- Slides: 21
Introduction to Kernel Topics – Kernel Architecture – File System – Process Reference: The Design of the UNIX Operating System by Maurice J. Bach
kernel Architecture (UNIX) User program User level Library kernel level system call interface Inter process communication File Subsystem Buffer Cache character Process Control Subsystem block Device driver Hardware control hardware Scheduler Memory Managemen t kernel level User level
File System • A file system is consists of a sequence of logical blocks (512/1024 byte etc. ) • A file system has the following structure: Boot Block Super Block Inode List Data Blocks
File System: Boot Block • The beginning of the file system • Contains bootstrap code to load the operating system • Initialize the operating system • Typically occupies the first sector of the disk
File System: Super Block • Describes the state of a file system • Describes the size of the file system – How many files it can store • Where to find free space on the file system • Other information
File System: Inode List • Inodes are used to access disk files. • Inodes maps the disk files • For each file there is an inode entry in the inode list block • Inode list also keeps track of directory structure
File System: Data Block • Starts at the end of the inode list • Contains disk files • An allocated data block can belong to one and only one file in the file system
Processes(1) • A process is the execution of a program • A process is consists of text (machine code), data and stack • Many process can run simultaneously as kernel schedules them for execution • Several processes may be instances of one program • A process reads and writes its data and stack sections, but it cannot read or write the data and stack of other processes • A process communicates with other processes and the rest of the world via system calls
Processes(2) • Kernel has a process table that keeps tract of all active processes • Each entry in the process table contains pointers to the text, data, stack and the U Area of a process. • All processes in UNIX system, except the very first process (process 0) which is created by the system boot code, are created by the fork system call
Kernel Support for Process Kernel Process Table Kernel Region Table A Process Per Process Region Table Text File Descriptor Table Data Stack U Area
Process: Region Table • Region table entries describes the attributes of the region, such as whether it contains text or data, whether it is shared or private • The extra level from the per process region table to kernel region table allows independent processes to share regions.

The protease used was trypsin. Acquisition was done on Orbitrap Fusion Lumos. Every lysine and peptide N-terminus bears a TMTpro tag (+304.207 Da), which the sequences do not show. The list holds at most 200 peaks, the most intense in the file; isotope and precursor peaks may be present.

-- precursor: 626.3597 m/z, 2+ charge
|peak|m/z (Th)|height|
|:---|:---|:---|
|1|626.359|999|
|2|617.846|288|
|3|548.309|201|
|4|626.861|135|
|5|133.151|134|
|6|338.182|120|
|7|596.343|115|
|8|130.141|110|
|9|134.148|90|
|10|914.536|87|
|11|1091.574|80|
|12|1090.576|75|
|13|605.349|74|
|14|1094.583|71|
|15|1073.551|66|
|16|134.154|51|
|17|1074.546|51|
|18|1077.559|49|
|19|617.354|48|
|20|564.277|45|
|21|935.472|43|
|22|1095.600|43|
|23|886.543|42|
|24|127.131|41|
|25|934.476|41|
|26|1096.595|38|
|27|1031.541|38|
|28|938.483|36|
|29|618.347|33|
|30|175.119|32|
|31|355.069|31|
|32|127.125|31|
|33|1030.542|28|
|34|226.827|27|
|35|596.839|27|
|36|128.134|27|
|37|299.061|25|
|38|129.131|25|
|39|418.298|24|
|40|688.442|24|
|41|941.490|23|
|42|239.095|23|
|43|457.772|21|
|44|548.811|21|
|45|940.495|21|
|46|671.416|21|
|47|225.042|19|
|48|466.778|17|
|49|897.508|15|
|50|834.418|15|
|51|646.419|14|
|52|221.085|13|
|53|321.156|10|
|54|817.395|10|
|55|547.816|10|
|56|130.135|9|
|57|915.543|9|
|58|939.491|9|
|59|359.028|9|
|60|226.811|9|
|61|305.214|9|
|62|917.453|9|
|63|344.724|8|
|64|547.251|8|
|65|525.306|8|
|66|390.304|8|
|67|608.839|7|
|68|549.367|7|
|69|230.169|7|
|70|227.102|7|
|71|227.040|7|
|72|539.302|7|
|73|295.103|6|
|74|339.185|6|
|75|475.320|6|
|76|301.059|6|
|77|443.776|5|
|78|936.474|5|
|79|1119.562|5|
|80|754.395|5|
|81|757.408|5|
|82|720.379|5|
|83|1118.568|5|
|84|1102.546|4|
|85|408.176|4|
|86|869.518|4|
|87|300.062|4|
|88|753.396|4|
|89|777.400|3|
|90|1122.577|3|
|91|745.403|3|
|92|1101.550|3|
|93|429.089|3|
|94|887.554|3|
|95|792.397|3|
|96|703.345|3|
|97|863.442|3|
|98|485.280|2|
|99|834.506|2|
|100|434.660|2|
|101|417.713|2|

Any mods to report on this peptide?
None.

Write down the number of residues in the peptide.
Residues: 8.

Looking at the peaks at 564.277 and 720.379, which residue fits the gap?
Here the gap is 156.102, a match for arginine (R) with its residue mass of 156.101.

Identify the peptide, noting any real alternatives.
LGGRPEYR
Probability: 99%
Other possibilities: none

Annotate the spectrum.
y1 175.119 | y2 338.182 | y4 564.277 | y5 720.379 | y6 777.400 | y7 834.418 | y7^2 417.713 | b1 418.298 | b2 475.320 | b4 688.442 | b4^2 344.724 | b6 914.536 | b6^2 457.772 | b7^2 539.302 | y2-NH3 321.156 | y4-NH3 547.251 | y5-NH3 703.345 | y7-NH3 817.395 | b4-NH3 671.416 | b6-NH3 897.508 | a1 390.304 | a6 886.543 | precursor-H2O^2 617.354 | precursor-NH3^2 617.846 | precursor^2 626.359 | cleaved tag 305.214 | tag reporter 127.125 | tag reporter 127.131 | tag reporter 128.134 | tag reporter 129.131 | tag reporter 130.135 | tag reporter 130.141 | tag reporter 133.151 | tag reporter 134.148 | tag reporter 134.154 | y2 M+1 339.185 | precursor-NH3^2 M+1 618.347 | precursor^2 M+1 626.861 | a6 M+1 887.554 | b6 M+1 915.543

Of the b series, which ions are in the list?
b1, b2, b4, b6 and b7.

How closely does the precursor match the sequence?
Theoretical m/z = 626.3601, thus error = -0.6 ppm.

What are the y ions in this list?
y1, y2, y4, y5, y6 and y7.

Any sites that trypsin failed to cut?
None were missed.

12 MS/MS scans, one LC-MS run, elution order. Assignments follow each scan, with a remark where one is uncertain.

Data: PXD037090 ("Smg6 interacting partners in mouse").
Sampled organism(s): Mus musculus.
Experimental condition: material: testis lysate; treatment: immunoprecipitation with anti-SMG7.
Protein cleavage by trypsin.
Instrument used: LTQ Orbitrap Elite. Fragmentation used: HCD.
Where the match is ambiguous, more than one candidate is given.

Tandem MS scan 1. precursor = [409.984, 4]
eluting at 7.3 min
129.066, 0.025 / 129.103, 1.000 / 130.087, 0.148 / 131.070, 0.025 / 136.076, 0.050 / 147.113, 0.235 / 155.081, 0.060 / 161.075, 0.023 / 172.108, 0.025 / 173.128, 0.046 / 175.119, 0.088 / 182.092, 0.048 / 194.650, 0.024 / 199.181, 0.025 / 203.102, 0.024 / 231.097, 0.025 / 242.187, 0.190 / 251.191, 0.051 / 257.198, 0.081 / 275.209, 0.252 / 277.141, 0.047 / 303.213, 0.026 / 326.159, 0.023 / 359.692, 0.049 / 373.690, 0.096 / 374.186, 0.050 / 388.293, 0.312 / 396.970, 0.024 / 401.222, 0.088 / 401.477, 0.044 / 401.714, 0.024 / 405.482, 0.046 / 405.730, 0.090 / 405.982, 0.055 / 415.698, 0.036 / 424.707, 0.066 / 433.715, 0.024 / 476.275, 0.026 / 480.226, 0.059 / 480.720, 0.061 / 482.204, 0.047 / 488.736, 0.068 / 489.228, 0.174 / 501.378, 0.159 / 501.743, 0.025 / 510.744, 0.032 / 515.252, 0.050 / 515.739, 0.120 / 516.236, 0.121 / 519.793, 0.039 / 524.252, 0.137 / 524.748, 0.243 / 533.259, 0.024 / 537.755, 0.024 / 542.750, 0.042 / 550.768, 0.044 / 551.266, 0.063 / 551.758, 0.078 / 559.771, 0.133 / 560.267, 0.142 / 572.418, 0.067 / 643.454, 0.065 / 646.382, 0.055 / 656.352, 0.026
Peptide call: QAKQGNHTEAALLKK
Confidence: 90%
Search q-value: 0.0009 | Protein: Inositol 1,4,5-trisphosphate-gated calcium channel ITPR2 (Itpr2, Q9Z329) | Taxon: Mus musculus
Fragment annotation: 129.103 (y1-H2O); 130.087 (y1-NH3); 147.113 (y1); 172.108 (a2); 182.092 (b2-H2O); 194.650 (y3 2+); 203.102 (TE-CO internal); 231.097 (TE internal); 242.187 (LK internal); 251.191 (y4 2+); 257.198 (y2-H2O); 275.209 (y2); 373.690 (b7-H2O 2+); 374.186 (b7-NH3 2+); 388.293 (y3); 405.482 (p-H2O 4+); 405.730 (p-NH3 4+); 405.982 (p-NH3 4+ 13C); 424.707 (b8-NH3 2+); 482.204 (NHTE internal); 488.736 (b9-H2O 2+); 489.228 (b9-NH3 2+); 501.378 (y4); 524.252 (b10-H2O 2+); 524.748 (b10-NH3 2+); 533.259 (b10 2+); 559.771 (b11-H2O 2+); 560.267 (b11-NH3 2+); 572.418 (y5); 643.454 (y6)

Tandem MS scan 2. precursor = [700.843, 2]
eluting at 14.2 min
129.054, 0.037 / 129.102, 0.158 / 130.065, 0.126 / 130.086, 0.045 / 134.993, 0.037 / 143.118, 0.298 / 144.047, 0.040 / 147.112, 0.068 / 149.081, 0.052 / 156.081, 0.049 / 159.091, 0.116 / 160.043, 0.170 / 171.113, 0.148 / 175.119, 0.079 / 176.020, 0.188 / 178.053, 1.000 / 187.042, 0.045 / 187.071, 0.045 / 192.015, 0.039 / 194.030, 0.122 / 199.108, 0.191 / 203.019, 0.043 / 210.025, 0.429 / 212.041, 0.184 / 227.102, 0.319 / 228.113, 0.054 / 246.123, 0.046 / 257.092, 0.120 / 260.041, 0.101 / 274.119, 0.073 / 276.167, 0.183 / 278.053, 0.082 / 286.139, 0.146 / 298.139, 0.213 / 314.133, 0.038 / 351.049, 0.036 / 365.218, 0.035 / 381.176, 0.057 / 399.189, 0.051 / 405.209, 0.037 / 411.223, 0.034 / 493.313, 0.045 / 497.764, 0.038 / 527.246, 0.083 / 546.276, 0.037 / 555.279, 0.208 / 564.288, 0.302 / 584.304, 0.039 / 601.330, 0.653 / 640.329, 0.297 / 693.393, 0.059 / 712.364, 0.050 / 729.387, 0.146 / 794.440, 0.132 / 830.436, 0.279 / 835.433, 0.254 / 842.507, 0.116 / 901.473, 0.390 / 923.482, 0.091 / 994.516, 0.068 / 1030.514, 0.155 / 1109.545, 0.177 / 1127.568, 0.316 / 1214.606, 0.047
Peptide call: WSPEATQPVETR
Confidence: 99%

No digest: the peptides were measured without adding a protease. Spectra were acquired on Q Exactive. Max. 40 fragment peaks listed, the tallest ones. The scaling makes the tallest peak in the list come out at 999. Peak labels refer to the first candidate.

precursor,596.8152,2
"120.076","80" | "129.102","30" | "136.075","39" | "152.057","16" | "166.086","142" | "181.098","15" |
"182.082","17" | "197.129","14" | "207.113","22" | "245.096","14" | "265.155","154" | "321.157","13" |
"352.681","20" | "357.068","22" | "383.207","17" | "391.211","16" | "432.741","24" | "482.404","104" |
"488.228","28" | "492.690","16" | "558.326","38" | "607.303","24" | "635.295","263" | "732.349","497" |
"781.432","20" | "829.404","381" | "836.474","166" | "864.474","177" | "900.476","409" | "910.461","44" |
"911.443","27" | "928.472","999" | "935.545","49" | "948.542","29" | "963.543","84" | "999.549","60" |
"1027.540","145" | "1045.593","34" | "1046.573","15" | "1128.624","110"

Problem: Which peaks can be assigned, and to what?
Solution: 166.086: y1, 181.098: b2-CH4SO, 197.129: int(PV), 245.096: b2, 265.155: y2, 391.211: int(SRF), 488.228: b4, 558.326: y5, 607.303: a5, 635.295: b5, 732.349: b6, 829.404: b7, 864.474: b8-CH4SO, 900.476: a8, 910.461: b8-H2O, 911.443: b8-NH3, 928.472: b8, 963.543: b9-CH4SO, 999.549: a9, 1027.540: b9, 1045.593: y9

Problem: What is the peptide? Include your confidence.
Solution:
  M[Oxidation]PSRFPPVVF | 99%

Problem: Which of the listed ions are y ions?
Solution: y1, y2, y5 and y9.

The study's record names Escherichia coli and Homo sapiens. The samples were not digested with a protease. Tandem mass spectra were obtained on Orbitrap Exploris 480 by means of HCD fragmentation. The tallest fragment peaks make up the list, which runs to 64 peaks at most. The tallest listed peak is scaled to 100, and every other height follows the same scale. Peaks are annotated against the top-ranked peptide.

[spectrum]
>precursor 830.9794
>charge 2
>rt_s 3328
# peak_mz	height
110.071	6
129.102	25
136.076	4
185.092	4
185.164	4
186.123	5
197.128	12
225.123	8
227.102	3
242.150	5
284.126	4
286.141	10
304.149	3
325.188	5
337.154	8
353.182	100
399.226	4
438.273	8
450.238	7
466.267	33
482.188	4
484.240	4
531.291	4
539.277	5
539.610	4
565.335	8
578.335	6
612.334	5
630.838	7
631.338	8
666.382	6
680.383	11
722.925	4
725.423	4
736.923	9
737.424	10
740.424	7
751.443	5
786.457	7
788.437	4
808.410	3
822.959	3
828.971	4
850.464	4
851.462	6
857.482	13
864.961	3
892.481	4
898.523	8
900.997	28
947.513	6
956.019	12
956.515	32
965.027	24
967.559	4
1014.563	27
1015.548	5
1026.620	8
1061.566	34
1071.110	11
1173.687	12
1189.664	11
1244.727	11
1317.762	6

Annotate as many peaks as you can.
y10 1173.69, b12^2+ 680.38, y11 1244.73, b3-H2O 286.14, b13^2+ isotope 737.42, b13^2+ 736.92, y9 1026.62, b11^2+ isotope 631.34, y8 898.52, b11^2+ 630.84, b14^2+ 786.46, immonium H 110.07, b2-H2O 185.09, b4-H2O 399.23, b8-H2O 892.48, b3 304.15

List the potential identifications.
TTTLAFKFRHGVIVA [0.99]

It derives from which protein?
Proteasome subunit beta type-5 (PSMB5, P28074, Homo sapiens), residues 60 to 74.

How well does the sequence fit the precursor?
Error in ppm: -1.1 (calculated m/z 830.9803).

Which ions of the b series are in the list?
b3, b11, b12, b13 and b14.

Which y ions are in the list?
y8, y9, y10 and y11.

Process: U Area • U Area is the extension of process table entry. • Fields of process table entry: – State field – User ID (UID) • Fields of U Area – – – Pointer to process table entry File descriptors of all open files Current directory and current root I/O parameters Process and file size limit • Kernel can directly access fields of the U Area of the executing process but not of the U Area of other processes
Process Context • The context of a process is its state: – Text, data( variable), register – Process region table, U Area, – User stack and kernel stack • When executing a process, the system is said to be executing in the context of the process.
Context Switch • When the kernel decides that it should execute another process, it does a context switch, so that the system executes in the context of the other process • When doing a context switch, the kernel saves enough information so that it can later switch back to the first process and resume its execution.
Mode of Process Execution(1) • The UNIX process runs in two modes: – User mode • Can access its own instructions and data, but not kernel instruction and data – Kernel mode • Can access kernel and user instructions and data • When a process executes a system call, the execution mode of the process changes from user mode to kernel mode
Mode of Process Execution(2) • When moving from user to kernel mode, the kernel saves enough information so that it can later return to user mode and continue execution from where it left off. • Mode change is not a context switch, just change in mode.
Process States Process states are: – The process is running in user mode – The process is running in kernel mode – The process is not executing, but it is ready to run as soon as the scheduler chooses it – The process is sleeping • Such as waiting for I/O to complete
Process State Transition(1) user running 1 system call or interrupt kernel running return Interrupt return 2 schedule process sleep asleep 4 context switch permissible wakeup 3 ready to run
Process State Transition(2) • The kernel allows a context switch only when a process moves from the state kernel running to the state asleep • Process running in kernel mode cannot be preempted by other processes.
Fork System Call(1) • When a process is created by fork, it contains duplicate copies of the text, data and stack segments of its parent • Also it has a File Descriptor Table (FDT) that contains references to the same opened files as its parent, such that they both share the same file pointer to each opened file
Fork System Call(2) stack Region table Pare nt Child data text U Area stack U Area Region table data Kernel File Table Kernel Region Table